What is fuelling investment trust asset boom?


Investment companies have been popular this year. This is demonstrated by the record net fundraising figures of £4.7bn until mid-October, higher than every previous calendar year.

There’s been a steady stream of new issues and existing investment companies have been issuing shares too. Much of this has been generated by demand for income from specialist high yielding sectors such as infrastructure and debt but this is not the full story.

The market volatility over the summer has led to discounts coming out to 3.6 per cent but this is not too far from the all-time low of 2.4 per cent at the end of June, indicating there is still demand. Of course, the other important component of the record net fund raising this year is the relatively small amount of money leaving the investment company sector at £1.5bn so far this year. Let’s take a closer look at what’s been going on.

Why is it a record year for net money raised? Well £6.2bn entered the sector through new issues and existing companies issuing shares. The biggest and most high-profile launch was Woodford Patient Capital, which raised £800m, the largest UK domiciled investment company IPO ever. There has also been a lot of demand for the company since its launch so the board have issued an additional £35m of shares.

Not surprisingly, the UK All Companies sector, which includes Woodford Patient Capital, was the most popular sector this quarter, according to data from Matrix Solutions. The sector accounted for 19 per cent of purchases, compared to 6 per cent in the first quarter of 2015. However, investment company purchases by advisers rose in the majority of investment company sectors.

The second and third most popular sectors with advisers were the Global and UK Equity Income sectors accounting for 16 per cent and 10 per cent of shares respectively, compared to 16 per cent and 13 per cent in Q1 2015. This ties in with the share issuance trends as many long-established investment companies in these sectors have been issuing shares.

These include Finsbury Growth & Income and City of London from the UK Equity Income sector. Other investment companies, such as Scottish Mortgage and Witan from the global sector, have also been steadily raising money.


However, most of the money raised this year has been in alternative asset classes, such as specialist debt and infrastructure. These types of assets are illiquid and so are suited to the closed-ended structure of investment companies. The majority generate income in the mid to high single digits, which contributes to their popularity. They are also highly rated by the market, with the infrastructure sector trading at a 10 per cent premium, the property direct UK sector trading at a 5 per cent premium and the sector specialist debt sector trading close to asset value.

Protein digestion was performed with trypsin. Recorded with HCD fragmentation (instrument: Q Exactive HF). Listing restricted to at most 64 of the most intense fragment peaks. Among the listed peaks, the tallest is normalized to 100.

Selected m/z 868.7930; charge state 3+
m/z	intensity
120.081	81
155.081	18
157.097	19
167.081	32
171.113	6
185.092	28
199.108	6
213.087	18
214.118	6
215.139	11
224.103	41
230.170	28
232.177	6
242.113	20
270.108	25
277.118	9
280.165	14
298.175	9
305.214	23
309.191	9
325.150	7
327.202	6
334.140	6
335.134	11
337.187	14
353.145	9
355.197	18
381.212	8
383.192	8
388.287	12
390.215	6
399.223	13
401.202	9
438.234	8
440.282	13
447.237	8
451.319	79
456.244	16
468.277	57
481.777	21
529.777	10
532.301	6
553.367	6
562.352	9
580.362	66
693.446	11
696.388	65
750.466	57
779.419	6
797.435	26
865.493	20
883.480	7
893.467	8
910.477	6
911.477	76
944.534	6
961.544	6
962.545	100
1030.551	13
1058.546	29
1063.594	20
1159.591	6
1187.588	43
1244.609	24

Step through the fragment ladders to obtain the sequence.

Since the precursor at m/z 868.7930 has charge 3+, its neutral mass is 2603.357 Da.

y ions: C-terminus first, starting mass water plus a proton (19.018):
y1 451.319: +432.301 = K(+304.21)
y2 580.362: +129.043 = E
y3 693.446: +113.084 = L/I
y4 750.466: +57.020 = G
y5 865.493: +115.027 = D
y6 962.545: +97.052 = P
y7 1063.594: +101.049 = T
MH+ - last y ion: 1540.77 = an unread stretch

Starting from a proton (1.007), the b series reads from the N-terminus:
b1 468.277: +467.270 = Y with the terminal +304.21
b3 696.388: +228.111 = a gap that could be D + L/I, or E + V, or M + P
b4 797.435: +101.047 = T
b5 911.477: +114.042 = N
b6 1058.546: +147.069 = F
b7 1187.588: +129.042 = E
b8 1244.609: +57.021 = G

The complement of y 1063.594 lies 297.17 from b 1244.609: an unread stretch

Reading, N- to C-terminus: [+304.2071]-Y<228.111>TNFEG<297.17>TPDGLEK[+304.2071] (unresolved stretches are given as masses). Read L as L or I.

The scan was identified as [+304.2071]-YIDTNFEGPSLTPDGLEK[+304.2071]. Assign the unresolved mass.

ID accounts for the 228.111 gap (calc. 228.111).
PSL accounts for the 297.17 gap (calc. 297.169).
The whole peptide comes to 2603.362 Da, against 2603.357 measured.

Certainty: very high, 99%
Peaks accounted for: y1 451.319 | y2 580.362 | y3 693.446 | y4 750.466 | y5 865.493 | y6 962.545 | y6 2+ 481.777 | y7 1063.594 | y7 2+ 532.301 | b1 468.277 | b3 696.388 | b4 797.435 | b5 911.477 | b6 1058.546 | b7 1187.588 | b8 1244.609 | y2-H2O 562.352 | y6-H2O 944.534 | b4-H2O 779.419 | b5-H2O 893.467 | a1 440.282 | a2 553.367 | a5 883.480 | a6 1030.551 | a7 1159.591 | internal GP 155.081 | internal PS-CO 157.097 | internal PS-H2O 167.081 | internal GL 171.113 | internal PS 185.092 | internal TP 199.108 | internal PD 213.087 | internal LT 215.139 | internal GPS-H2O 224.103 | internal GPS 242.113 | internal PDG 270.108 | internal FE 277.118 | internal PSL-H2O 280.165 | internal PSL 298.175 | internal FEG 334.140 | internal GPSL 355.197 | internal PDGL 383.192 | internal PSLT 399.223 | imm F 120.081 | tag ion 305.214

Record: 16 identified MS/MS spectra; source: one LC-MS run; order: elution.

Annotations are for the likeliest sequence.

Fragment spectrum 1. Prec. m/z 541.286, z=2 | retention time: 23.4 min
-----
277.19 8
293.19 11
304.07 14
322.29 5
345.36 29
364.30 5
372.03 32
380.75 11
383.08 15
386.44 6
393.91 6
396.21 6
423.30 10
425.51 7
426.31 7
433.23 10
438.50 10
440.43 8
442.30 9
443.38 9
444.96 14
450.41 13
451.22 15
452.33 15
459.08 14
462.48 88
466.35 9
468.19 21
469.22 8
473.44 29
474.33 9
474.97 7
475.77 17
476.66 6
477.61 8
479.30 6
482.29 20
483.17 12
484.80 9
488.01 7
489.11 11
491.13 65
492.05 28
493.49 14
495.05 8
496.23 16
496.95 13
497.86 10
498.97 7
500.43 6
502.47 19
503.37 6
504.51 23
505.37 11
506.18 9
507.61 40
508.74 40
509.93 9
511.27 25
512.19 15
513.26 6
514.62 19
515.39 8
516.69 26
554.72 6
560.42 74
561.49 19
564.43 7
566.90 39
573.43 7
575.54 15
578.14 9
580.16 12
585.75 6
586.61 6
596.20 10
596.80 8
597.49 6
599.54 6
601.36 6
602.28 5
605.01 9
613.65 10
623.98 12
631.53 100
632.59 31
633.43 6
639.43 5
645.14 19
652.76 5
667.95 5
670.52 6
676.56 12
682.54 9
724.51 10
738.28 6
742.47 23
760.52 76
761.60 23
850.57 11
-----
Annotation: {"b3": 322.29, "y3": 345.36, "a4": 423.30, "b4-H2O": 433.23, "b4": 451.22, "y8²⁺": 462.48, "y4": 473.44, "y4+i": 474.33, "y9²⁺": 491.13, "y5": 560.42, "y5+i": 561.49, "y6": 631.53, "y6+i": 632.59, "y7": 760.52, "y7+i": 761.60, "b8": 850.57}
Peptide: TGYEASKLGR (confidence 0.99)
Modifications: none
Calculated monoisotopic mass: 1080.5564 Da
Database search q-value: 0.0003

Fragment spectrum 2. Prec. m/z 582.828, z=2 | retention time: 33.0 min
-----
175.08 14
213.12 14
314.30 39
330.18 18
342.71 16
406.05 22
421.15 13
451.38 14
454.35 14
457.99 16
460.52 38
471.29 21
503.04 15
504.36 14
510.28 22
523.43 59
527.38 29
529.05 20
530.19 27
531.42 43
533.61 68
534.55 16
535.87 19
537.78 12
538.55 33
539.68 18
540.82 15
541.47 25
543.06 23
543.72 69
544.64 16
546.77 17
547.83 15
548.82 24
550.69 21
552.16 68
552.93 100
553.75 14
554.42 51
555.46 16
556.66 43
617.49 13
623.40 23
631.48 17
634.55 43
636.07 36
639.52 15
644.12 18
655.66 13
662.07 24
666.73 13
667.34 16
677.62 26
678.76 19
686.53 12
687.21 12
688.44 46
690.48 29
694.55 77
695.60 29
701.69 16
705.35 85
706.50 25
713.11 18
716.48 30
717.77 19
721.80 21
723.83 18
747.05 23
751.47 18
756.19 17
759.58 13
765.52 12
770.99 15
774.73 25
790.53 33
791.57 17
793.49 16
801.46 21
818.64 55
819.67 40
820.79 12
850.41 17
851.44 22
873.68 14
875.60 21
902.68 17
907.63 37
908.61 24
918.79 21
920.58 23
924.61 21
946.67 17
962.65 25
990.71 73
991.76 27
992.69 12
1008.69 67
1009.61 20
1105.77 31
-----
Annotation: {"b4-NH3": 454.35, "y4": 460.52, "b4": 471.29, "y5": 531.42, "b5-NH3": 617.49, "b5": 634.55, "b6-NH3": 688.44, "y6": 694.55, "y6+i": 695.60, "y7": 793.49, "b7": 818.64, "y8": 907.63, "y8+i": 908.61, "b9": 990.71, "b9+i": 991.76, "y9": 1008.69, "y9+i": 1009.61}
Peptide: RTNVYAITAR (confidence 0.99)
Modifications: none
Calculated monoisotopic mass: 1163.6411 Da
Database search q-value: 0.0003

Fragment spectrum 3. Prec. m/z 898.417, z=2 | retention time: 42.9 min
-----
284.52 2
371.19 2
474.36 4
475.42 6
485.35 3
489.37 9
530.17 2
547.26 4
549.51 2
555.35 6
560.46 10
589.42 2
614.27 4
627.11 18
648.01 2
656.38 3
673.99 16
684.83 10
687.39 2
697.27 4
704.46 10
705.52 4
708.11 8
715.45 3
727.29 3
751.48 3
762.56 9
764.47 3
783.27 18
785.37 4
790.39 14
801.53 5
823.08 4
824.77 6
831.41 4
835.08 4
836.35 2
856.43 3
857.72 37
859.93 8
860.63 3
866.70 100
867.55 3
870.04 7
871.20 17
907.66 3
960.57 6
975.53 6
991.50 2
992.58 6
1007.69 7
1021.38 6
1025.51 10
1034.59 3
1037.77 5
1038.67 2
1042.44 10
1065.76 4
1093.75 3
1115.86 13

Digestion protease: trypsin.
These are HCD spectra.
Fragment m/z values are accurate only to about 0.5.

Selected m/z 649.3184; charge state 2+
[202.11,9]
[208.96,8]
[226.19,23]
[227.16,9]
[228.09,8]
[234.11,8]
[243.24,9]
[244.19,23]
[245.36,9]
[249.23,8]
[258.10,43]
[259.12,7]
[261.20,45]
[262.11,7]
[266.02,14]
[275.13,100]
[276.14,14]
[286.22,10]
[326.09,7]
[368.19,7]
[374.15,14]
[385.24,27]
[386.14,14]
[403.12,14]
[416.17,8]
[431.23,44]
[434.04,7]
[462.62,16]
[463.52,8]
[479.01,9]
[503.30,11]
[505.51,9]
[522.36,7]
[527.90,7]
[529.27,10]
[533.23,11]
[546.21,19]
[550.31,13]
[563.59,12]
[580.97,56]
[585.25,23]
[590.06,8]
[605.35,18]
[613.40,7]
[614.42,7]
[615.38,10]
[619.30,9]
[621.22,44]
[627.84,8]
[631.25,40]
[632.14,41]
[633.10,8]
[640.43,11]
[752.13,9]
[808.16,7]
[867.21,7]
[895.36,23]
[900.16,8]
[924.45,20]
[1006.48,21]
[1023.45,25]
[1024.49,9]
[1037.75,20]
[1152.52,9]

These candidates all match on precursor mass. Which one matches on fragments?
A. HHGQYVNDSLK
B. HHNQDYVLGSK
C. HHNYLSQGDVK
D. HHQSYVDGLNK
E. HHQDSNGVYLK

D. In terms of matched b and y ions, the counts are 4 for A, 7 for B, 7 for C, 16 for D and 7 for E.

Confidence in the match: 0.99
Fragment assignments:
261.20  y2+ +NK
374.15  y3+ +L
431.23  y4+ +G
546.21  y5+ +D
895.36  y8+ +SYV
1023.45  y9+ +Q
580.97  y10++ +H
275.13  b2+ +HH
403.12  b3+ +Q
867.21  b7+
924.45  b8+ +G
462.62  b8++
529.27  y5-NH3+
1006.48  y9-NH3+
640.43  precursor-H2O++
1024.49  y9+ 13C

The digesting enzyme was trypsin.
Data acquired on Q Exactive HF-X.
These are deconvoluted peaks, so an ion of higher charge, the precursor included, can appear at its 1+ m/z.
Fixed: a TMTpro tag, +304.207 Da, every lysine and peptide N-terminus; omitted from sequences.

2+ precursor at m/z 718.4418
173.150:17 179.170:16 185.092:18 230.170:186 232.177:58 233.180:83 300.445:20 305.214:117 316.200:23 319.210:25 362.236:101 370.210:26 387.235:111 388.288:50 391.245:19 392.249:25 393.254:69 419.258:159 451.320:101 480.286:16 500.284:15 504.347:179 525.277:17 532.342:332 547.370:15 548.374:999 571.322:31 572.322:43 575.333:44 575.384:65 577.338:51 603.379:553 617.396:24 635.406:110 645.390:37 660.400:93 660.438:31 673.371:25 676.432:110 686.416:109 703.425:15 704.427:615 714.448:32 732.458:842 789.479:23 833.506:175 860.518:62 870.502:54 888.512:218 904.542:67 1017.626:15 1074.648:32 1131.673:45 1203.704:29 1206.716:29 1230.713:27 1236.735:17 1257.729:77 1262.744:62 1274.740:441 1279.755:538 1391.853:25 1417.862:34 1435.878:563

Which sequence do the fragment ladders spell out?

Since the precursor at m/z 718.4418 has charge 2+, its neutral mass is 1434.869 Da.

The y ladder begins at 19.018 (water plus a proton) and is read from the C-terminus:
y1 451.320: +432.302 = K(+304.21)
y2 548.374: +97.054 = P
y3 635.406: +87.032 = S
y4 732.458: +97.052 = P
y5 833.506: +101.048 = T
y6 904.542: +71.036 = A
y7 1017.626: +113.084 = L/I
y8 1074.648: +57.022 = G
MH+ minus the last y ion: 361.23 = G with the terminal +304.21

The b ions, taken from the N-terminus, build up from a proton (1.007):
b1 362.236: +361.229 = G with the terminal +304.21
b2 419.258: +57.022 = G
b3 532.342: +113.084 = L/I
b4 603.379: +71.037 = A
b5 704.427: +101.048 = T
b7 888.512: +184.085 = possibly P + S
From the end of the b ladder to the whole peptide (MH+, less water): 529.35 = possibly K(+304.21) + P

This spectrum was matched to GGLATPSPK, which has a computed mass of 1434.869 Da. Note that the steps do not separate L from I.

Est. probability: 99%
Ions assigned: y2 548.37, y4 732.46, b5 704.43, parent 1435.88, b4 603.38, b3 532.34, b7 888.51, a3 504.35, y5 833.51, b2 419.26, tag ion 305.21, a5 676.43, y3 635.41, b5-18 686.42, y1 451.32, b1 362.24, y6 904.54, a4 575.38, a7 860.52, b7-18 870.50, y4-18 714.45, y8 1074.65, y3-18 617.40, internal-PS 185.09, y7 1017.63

These sectors have remained popular with advisers with the property direct UK sector accounting for 9 per cent of purchases and the infrastructure sector accounting for 5 per cent of purchases, making them the fourth and fifth most favoured sectors by advisers in the second quarter.

Big new issues in alternative assets this year include UK Mortgages by TwentyFour Asset Management at £250m, private equity investment company Apax Global Alpha at £218m and Phoenix Spree Deutschland in the Property Direct Europe sector, which raised £157m.

Within the AIC’s sector specialist debt sector, investment companies investing in peer-to-peer lending have proved particularly popular. P2P Global investments raised £650m through two C-share issues this year and the new issue, VPC Speciality Lending Investments raised £200m in March and has raised £183m through a C-share in October.

Of course, it’s worth remembering that popular investment sectors can swiftly fall out of favour. As ever advisers need to take a long-term view and have a balanced, diversified portfolio, to prepare for times ahead.

Record net fundraising levels and discounts remaining relatively narrow indicate that demand for the investment company sector remains strong. Ultimately we’ll have to wait and see what future markets and interest rate decisions have in store but there are currently plenty of reasons to remain optimistic about the sector.

Annabel Brodie-Smith is communications director at the Association of Investment Companies.